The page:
MTN’s top executive said to plan exit amid Nigeria fine optimism

MTN Group Ltd. Executive Chairman Phuthuma Nhleko, who returned to lead the African wireless company’s negotiations over a record $3.9 billion fine in Nigeria, is moving forward with plans to step down next month, according to a person familiar with the matter, a sign he’s confident a resolution will be reached by then.

Nhleko won’t return to a non-executive role before he comes to an agreement with the Nigerian Attorney General, said the person, who asked not to be identified because the plans are private. The chairman took the executive position on a six-month basis in November in order to “proactively deal” with the Nigerian authorities after Chief Executive Officer Sifiso Dabengwa resigned, Nhleko said at the time.

The plan for an on-time departure provides a ray of clarity, however thin, into a murky, months-long crisis that’s gutted the share value of Johannesburg-based MTN by one-third. Getting it solved has been the top priority of Nhleko, who ran MTN as CEO for almost nine years until 2011. The company proposed a $1.5 billion package last month that included 150 billion naira ($754 million) in cash alongside other incentives. The Nigerian government hasn’t formally responded, though some lawmakers have called for even bigger fines.

MTN spokesman Chris Maroleng didn’t immediately respond to a phone call seeking comment and asked for e-mailed questions. A spokesman for the Nigerian Attorney General said he was preparing a statement, without saying what it would contain.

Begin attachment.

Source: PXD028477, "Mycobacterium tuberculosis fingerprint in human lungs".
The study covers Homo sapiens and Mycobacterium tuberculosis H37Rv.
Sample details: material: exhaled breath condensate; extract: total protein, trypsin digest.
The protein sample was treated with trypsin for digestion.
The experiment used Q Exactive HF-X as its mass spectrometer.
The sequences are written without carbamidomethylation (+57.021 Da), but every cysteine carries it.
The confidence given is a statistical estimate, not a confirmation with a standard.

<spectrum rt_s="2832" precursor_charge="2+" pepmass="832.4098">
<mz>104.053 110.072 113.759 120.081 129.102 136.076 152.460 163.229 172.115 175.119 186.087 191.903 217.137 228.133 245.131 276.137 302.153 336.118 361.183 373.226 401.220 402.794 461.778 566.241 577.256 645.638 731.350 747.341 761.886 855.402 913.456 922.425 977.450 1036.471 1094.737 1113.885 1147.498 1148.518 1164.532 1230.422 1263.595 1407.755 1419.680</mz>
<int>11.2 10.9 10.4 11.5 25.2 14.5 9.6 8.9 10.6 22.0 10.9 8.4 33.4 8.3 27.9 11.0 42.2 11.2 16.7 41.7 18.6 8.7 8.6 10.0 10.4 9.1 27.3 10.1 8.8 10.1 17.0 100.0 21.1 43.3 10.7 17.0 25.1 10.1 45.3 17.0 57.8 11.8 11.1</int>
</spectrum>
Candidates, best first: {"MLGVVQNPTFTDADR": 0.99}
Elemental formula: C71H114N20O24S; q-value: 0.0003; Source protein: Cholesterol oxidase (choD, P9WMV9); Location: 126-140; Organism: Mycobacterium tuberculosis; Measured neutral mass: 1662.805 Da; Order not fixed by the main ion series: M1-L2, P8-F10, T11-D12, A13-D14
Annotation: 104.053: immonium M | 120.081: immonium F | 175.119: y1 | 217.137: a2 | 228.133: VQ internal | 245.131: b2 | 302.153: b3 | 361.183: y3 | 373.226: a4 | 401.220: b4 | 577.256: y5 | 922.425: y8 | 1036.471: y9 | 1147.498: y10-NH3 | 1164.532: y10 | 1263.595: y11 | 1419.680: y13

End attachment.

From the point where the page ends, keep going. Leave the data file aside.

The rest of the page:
Unregistered Subscribers

MTN was hit by the penalty in October for missing a government-imposed deadline to disconnect 5.1 million subscribers who had been declared unregistered in the country following a crackdown on security. The fine was later reduced by 25 percent from an original $5.2 billion. While the lower amount equates to almost three times MTN’s 2015 net income, a spokesman for the West African country’s House of Representatives said last month the original levy should be doubled to $10 billion.

MTN shares have declined 33 percent since the penalty was made public on Oct. 26, valuing the company at 236 billion rand ($16 billion). The shares declined 0.6 percent to 127.99 rand as of 3:41 p.m. in Johannesburg on Tuesday.

Nigeria has been fighting an Islamist insurgency led by the Boko Haram group, who have killed at least 20,000 people in their campaign to bring Sharia law to Africa’s largest economy. MTN is Nigeria’s largest mobile-phone company with more than 61 million subscribers, about a third of the population.

– Bloomberg